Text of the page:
Leaving the cemetery, the streetlights shut off one by one. Shadow approaches a mechanical device on the side of the road and when he gets close, it attaches to his face. He awakens in what appears to be a virtual reality, except he feels pain when faceless men, who appear first formed out of pixels, punch him in the back of a limo at their boss’ behest. Their boss is a teenage boy, Technical Boy (Bruce Langley) smoking on synthetic frog skin, and he wants to know what Mr. Wednesday has planned. Even if Shadow knows (he doesn’t), he wouldn’t tell this guy so Tech Boy orders his men to kill Shadow. They string him up in a tree (more imagery from his dreams), but when it begins to rain, the men are violently torn to pieces and Shadow finds himself on the ground, covered in blood, and surrounded by bones.
Somewhere in America…
“Somewhere in America” are short stories about different forms of worship. They’re interspersed through the premiere, and presumably will be included in every episode. They’re narrated by Mr. Ibis (Demore Barnes) who pens the accounts into a book.
A ship of Vikings reach the shore of the New World and find not the riches and opportunities they sought, but indigenous folks who weren’t about that life.
They want nothing more than to return home, but the winds are not in their favor. They pray to the All Father, but carving an idol in his image and sacrificing their right eyes don’t work, and neither does sacrificing one of their own. Only one thing will satisfy their god: war. They engage in a brutal game of shirts vs. skins, and only when there’s been massive amounts of blood spilled and body parts littering the beach does the wind pick up. They waste no time sailing away, and never speak of their time there again. When Leif the Fortunate finds himself on the same shores more than 100 years later, the wooden idol and war awaits him.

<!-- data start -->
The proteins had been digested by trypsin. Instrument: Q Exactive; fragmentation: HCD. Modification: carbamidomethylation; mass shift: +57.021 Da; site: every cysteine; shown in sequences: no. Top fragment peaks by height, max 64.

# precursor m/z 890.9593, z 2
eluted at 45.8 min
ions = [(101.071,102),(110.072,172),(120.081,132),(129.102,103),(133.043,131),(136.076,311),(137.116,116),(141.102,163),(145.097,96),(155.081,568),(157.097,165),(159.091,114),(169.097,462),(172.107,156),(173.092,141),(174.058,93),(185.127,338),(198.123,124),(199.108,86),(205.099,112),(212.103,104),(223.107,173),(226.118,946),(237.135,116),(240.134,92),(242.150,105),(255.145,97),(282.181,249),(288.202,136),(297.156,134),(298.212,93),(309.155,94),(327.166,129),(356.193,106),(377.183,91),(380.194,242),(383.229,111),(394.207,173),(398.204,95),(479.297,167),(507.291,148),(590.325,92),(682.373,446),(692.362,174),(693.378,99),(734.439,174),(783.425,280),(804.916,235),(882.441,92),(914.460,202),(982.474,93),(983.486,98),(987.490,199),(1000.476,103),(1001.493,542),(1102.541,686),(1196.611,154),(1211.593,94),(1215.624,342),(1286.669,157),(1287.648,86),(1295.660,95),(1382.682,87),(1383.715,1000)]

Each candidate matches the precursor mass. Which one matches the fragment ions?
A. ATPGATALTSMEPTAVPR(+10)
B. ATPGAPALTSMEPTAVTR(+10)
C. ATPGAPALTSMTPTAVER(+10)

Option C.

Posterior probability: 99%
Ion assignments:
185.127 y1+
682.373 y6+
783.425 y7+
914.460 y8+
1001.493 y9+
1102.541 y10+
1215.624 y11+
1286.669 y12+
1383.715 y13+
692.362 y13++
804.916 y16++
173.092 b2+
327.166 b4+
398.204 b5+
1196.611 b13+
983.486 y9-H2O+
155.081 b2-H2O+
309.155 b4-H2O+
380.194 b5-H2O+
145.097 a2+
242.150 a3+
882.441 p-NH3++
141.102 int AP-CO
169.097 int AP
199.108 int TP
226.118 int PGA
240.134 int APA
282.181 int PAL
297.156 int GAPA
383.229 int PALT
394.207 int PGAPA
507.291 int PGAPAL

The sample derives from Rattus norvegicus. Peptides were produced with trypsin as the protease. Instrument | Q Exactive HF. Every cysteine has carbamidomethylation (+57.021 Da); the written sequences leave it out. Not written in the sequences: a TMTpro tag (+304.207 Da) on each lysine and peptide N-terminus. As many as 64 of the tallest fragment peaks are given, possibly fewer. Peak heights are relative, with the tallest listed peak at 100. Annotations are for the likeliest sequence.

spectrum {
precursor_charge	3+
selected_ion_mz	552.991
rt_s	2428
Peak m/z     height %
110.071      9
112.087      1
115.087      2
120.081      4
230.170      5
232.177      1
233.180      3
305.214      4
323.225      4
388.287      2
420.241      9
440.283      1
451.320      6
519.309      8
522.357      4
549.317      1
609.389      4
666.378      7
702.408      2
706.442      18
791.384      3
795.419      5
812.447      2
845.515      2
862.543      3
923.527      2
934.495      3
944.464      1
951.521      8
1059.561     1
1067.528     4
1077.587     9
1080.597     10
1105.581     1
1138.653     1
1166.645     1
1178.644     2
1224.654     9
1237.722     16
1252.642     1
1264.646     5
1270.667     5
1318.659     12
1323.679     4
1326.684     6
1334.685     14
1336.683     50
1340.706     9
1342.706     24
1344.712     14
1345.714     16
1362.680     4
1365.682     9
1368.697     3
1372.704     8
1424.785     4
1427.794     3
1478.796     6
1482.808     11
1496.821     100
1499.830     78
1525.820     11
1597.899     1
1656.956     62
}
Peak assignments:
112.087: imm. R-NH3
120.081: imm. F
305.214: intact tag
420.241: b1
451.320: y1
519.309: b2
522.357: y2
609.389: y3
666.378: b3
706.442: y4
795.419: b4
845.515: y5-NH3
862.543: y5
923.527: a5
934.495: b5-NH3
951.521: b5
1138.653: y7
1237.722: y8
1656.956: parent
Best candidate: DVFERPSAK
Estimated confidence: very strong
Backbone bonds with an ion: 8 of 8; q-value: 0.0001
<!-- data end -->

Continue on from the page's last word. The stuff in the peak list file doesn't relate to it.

A middle-aged man goes on a first date with a woman, Bilquis (Yetide Badaki), he met online. He’s out of touch with dating and she looks like she’s seen better days. They go back to her place where they begin to have sex. She asks him to worship her, and he does; he vows his everything to her and slowly loses himself inside of her… literally.
After she pushes the last of him into her vagina, she lies back on the bed. She’s satisfied. She’s younger. She’s radiant.
There was so much to love, but I’ll try to narrow it down to the moments and details that most stood out for me.
This series is beautifully shot and each location has its own life So, even though the majority of it takes place in Could Be Anywhere, USA, it still feels like American Gods is building an entirely new world – or, at least, a new way of looking at the old one.
The “Somewhere in America” stories were among my favorite parts of the book, and I look forward to these little snippets of religious lore.
So far, everyone has been well cast. I was apprehensive of Technical Boy being cast so thin when the book character is overweight, but Bruce Langley very much reminded me of a tech startup founder who believes he’s the key to the future.
The graveyard scene with Audrey was much better than I expected. Betty Gilpin completely sold the self-destructive anger that held hands with her grief. And I’m grateful Neil Gaiman talked the show’s producers out of having Shadow accept the blow job. It would have been completely out of character and would taint some of the more powerful encounters Shadow has ahead of him.
Speaking of producers, this is most definitely a Bryan Fuller production. Fans of Hannibal will recognize his dark and hypnotic style. The final scene was bloody, dreamlike, and kind of beautiful.
Ian McShane: Yaaaaassss!
You can find more information on where some of the characters are derived below. They may be a bit spoilery, so if you don’t want to know who these characters represent in religion and literature, stay away.
The Devil’s Work
This would be where I talk about the elements of the episode that didn’t work for me, but I have no complaints with this premiere; I’m very much looking forward to next week’s episode.
American Gods S1E1
"The Bone Orchard"
Starring: Ricky Whittle, Ian McShane, Emily Browning, Yetide Badaki, Bruce Langley, Pablo Schreiber, Crispin Glover, Gillian Anderson, Demore Barnes, Cloris Leachman, Peter Stormare, Christin Chenoweth, Orlando Jones